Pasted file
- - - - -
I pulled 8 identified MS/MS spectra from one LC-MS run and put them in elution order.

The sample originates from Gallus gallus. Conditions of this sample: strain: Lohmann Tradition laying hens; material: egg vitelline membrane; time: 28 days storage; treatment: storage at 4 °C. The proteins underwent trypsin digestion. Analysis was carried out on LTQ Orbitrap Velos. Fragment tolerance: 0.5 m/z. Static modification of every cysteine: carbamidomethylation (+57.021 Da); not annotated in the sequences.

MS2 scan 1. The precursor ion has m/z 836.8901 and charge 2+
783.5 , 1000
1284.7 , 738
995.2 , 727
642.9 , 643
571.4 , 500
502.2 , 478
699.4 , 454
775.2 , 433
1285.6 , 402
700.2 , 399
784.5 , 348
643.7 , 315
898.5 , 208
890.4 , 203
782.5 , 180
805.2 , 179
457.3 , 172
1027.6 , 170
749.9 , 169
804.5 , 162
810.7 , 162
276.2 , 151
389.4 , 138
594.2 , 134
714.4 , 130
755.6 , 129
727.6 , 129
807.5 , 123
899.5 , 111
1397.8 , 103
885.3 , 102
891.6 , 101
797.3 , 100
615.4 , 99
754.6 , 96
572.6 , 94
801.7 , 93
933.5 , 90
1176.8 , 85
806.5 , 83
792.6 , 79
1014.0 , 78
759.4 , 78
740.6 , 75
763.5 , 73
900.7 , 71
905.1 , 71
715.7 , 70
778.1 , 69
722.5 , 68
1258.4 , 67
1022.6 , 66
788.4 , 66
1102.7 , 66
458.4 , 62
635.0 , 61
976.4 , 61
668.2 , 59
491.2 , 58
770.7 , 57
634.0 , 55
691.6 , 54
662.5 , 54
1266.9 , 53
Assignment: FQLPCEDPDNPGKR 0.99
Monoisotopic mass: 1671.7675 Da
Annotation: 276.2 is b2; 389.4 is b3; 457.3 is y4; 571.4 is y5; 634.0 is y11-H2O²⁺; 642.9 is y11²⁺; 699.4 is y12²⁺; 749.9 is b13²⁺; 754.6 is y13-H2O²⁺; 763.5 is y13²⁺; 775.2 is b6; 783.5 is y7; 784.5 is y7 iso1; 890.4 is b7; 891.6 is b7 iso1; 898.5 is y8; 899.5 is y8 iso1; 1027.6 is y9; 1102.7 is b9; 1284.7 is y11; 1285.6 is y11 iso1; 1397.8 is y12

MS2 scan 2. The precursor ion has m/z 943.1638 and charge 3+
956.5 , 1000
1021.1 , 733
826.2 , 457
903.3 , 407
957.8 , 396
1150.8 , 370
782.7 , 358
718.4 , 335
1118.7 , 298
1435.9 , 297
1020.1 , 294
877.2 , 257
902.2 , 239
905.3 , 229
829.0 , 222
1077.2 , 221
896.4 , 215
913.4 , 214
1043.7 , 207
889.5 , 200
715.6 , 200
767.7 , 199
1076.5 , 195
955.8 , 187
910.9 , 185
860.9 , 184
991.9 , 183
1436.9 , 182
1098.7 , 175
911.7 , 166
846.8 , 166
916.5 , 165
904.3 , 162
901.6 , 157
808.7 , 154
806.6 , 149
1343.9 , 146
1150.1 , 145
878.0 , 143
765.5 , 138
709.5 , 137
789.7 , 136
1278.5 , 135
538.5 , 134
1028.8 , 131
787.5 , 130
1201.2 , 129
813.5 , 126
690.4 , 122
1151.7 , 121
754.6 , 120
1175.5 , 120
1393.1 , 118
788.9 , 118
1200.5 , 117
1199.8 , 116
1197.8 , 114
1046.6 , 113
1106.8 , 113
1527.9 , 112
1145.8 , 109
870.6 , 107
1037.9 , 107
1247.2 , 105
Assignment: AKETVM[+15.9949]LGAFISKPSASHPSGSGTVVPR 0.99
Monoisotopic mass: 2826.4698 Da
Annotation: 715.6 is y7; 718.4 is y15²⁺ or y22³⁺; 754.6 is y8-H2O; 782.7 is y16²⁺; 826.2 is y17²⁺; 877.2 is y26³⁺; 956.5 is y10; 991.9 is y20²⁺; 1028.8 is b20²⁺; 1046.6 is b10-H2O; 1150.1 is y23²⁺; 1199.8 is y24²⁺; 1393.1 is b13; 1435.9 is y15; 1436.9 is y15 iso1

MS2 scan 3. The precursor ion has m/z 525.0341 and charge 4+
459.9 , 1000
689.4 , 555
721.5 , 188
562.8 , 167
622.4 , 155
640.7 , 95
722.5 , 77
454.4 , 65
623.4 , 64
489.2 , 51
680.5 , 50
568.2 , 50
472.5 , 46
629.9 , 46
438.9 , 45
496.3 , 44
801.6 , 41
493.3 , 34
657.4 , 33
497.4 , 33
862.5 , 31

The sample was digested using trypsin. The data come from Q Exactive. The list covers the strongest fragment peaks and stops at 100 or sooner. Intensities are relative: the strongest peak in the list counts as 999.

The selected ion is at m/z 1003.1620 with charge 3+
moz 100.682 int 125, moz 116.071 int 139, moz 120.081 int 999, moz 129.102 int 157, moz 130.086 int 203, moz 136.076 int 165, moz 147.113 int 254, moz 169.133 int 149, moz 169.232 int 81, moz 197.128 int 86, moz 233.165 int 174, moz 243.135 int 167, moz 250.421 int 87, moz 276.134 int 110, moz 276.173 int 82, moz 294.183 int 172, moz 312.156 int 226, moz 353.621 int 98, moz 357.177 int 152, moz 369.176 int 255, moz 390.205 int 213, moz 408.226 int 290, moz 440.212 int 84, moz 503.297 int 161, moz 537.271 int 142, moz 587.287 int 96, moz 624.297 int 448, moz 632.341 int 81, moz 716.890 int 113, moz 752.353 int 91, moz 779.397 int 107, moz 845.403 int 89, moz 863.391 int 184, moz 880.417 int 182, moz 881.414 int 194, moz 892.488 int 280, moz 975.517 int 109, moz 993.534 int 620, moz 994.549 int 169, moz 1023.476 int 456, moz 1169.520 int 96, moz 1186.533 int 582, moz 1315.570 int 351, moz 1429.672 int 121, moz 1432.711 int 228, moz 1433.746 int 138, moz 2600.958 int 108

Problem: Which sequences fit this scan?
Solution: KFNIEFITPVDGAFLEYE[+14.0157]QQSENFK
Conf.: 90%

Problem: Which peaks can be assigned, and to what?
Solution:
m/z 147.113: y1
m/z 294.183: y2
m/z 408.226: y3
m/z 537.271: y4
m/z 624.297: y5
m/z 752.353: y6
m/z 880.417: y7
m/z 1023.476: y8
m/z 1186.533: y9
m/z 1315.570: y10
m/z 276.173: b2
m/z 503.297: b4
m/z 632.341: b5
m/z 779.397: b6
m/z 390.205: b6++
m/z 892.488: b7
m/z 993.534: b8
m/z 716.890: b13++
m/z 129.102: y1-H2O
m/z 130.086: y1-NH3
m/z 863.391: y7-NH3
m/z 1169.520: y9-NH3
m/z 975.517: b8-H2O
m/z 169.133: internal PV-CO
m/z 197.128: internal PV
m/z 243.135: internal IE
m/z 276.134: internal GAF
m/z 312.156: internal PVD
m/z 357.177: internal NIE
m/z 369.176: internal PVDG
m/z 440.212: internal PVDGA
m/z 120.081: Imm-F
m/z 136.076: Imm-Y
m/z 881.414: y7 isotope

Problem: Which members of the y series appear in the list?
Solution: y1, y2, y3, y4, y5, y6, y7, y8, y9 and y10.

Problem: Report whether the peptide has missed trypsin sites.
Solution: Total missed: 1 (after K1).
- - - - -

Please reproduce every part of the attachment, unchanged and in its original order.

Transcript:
I pulled 8 identified MS/MS spectra from one LC-MS run and put them in elution order.

The sample originates from Gallus gallus. Conditions of this sample: strain: Lohmann Tradition laying hens; material: egg vitelline membrane; time: 28 days storage; treatment: storage at 4 °C. The proteins underwent trypsin digestion. Analysis was carried out on LTQ Orbitrap Velos. Fragment tolerance: 0.5 m/z. Static modification of every cysteine: carbamidomethylation (+57.021 Da); not annotated in the sequences.

MS2 scan 1. The precursor ion has m/z 836.8901 and charge 2+
783.5 , 1000
1284.7 , 738
995.2 , 727
642.9 , 643
571.4 , 500
502.2 , 478
699.4 , 454
775.2 , 433
1285.6 , 402
700.2 , 399
784.5 , 348
643.7 , 315
898.5 , 208
890.4 , 203
782.5 , 180
805.2 , 179
457.3 , 172
1027.6 , 170
749.9 , 169
804.5 , 162
810.7 , 162
276.2 , 151
389.4 , 138
594.2 , 134
714.4 , 130
755.6 , 129
727.6 , 129
807.5 , 123
899.5 , 111
1397.8 , 103
885.3 , 102
891.6 , 101
797.3 , 100
615.4 , 99
754.6 , 96
572.6 , 94
801.7 , 93
933.5 , 90
1176.8 , 85
806.5 , 83
792.6 , 79
1014.0 , 78
759.4 , 78
740.6 , 75
763.5 , 73
900.7 , 71
905.1 , 71
715.7 , 70
778.1 , 69
722.5 , 68
1258.4 , 67
1022.6 , 66
788.4 , 66
1102.7 , 66
458.4 , 62
635.0 , 61
976.4 , 61
668.2 , 59
491.2 , 58
770.7 , 57
634.0 , 55
691.6 , 54
662.5 , 54
1266.9 , 53
Assignment: FQLPCEDPDNPGKR 0.99
Monoisotopic mass: 1671.7675 Da
Annotation: 276.2 is b2; 389.4 is b3; 457.3 is y4; 571.4 is y5; 634.0 is y11-H2O²⁺; 642.9 is y11²⁺; 699.4 is y12²⁺; 749.9 is b13²⁺; 754.6 is y13-H2O²⁺; 763.5 is y13²⁺; 775.2 is b6; 783.5 is y7; 784.5 is y7 iso1; 890.4 is b7; 891.6 is b7 iso1; 898.5 is y8; 899.5 is y8 iso1; 1027.6 is y9; 1102.7 is b9; 1284.7 is y11; 1285.6 is y11 iso1; 1397.8 is y12

MS2 scan 2. The precursor ion has m/z 943.1638 and charge 3+
956.5 , 1000
1021.1 , 733
826.2 , 457
903.3 , 407
957.8 , 396
1150.8 , 370
782.7 , 358
718.4 , 335
1118.7 , 298
1435.9 , 297
1020.1 , 294
877.2 , 257
902.2 , 239
905.3 , 229
829.0 , 222
1077.2 , 221
896.4 , 215
913.4 , 214
1043.7 , 207
889.5 , 200
715.6 , 200
767.7 , 199
1076.5 , 195
955.8 , 187
910.9 , 185
860.9 , 184
991.9 , 183
1436.9 , 182
1098.7 , 175
911.7 , 166
846.8 , 166
916.5 , 165
904.3 , 162
901.6 , 157
808.7 , 154
806.6 , 149
1343.9 , 146
1150.1 , 145
878.0 , 143
765.5 , 138
709.5 , 137
789.7 , 136
1278.5 , 135
538.5 , 134
1028.8 , 131
787.5 , 130
1201.2 , 129
813.5 , 126
690.4 , 122
1151.7 , 121
754.6 , 120
1175.5 , 120
1393.1 , 118
788.9 , 118
1200.5 , 117
1199.8 , 116
1197.8 , 114
1046.6 , 113
1106.8 , 113
1527.9 , 112
1145.8 , 109
870.6 , 107
1037.9 , 107
1247.2 , 105
Assignment: AKETVM[+15.9949]LGAFISKPSASHPSGSGTVVPR 0.99
Monoisotopic mass: 2826.4698 Da
Annotation: 715.6 is y7; 718.4 is y15²⁺ or y22³⁺; 754.6 is y8-H2O; 782.7 is y16²⁺; 826.2 is y17²⁺; 877.2 is y26³⁺; 956.5 is y10; 991.9 is y20²⁺; 1028.8 is b20²⁺; 1046.6 is b10-H2O; 1150.1 is y23²⁺; 1199.8 is y24²⁺; 1393.1 is b13; 1435.9 is y15; 1436.9 is y15 iso1

MS2 scan 3. The precursor ion has m/z 525.0341 and charge 4+
459.9 , 1000
689.4 , 555
721.5 , 188
562.8 , 167
622.4 , 155
640.7 , 95
722.5 , 77
454.4 , 65
623.4 , 64
489.2 , 51
680.5 , 50
568.2 , 50
472.5 , 46
629.9 , 46
438.9 , 45
496.3 , 44
801.6 , 41
493.3 , 34
657.4 , 33
497.4 , 33
862.5 , 31

The sample was digested using trypsin. The data come from Q Exactive. The list covers the strongest fragment peaks and stops at 100 or sooner. Intensities are relative: the strongest peak in the list counts as 999.

The selected ion is at m/z 1003.1620 with charge 3+
moz 100.682 int 125, moz 116.071 int 139, moz 120.081 int 999, moz 129.102 int 157, moz 130.086 int 203, moz 136.076 int 165, moz 147.113 int 254, moz 169.133 int 149, moz 169.232 int 81, moz 197.128 int 86, moz 233.165 int 174, moz 243.135 int 167, moz 250.421 int 87, moz 276.134 int 110, moz 276.173 int 82, moz 294.183 int 172, moz 312.156 int 226, moz 353.621 int 98, moz 357.177 int 152, moz 369.176 int 255, moz 390.205 int 213, moz 408.226 int 290, moz 440.212 int 84, moz 503.297 int 161, moz 537.271 int 142, moz 587.287 int 96, moz 624.297 int 448, moz 632.341 int 81, moz 716.890 int 113, moz 752.353 int 91, moz 779.397 int 107, moz 845.403 int 89, moz 863.391 int 184, moz 880.417 int 182, moz 881.414 int 194, moz 892.488 int 280, moz 975.517 int 109, moz 993.534 int 620, moz 994.549 int 169, moz 1023.476 int 456, moz 1169.520 int 96, moz 1186.533 int 582, moz 1315.570 int 351, moz 1429.672 int 121, moz 1432.711 int 228, moz 1433.746 int 138, moz 2600.958 int 108

Problem: Which sequences fit this scan?
Solution: KFNIEFITPVDGAFLEYE[+14.0157]QQSENFK
Conf.: 90%

Problem: Which peaks can be assigned, and to what?
Solution:
m/z 147.113: y1
m/z 294.183: y2
m/z 408.226: y3
m/z 537.271: y4
m/z 624.297: y5
m/z 752.353: y6
m/z 880.417: y7
m/z 1023.476: y8
m/z 1186.533: y9
m/z 1315.570: y10
m/z 276.173: b2
m/z 503.297: b4
m/z 632.341: b5
m/z 779.397: b6
m/z 390.205: b6++
m/z 892.488: b7
m/z 993.534: b8
m/z 716.890: b13++
m/z 129.102: y1-H2O
m/z 130.086: y1-NH3
m/z 863.391: y7-NH3
m/z 1169.520: y9-NH3
m/z 975.517: b8-H2O
m/z 169.133: internal PV-CO
m/z 197.128: internal PV
m/z 243.135: internal IE
m/z 276.134: internal GAF
m/z 312.156: internal PVD
m/z 357.177: internal NIE
m/z 369.176: internal PVDG
m/z 440.212: internal PVDGA
m/z 120.081: Imm-F
m/z 136.076: Imm-Y
m/z 881.414: y7 isotope

Problem: Which members of the y series appear in the list?
Solution: y1, y2, y3, y4, y5, y6, y7, y8, y9 and y10.

Problem: Report whether the peptide has missed trypsin sites.
Solution: Total missed: 1 (after K1).